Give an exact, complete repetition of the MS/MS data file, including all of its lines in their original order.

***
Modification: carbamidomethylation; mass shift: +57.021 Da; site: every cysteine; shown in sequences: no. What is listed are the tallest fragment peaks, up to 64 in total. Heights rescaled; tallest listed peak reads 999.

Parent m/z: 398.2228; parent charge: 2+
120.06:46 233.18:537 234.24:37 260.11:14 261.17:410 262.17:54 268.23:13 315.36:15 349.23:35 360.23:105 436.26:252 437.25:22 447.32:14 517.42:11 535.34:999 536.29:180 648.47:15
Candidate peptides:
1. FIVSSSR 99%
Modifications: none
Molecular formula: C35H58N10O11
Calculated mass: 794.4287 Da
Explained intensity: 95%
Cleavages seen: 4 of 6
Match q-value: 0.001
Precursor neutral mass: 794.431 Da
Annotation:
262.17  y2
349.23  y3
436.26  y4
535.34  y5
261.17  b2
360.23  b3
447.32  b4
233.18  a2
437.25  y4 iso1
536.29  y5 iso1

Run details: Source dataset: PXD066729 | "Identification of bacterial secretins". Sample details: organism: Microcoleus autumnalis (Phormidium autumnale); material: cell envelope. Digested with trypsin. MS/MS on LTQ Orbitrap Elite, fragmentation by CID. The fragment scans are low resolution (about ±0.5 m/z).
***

Modification: carbamidomethylation; mass shift: +57.021 Da; site: every cysteine; shown in sequences: no. What is listed are the tallest fragment peaks, up to 64 in total. Heights rescaled; tallest listed peak reads 999.

Parent m/z: 398.2228; parent charge: 2+
120.06:46 233.18:537 234.24:37 260.11:14 261.17:410 262.17:54 268.23:13 315.36:15 349.23:35 360.23:105 436.26:252 437.25:22 447.32:14 517.42:11 535.34:999 536.29:180 648.47:15
Candidate peptides:
1. FIVSSSR 99%
Modifications: none
Molecular formula: C35H58N10O11
Calculated mass: 794.4287 Da
Explained intensity: 95%
Cleavages seen: 4 of 6
Match q-value: 0.001
Precursor neutral mass: 794.431 Da
Annotation:
262.17  y2
349.23  y3
436.26  y4
535.34  y5
261.17  b2
360.23  b3
447.32  b4
233.18  a2
437.25  y4 iso1
536.29  y5 iso1

Run details: Source dataset: PXD066729 | "Identification of bacterial secretins". Sample details: organism: Microcoleus autumnalis (Phormidium autumnale); material: cell envelope. Digested with trypsin. MS/MS on LTQ Orbitrap Elite, fragmentation by CID. The fragment scans are low resolution (about ±0.5 m/z).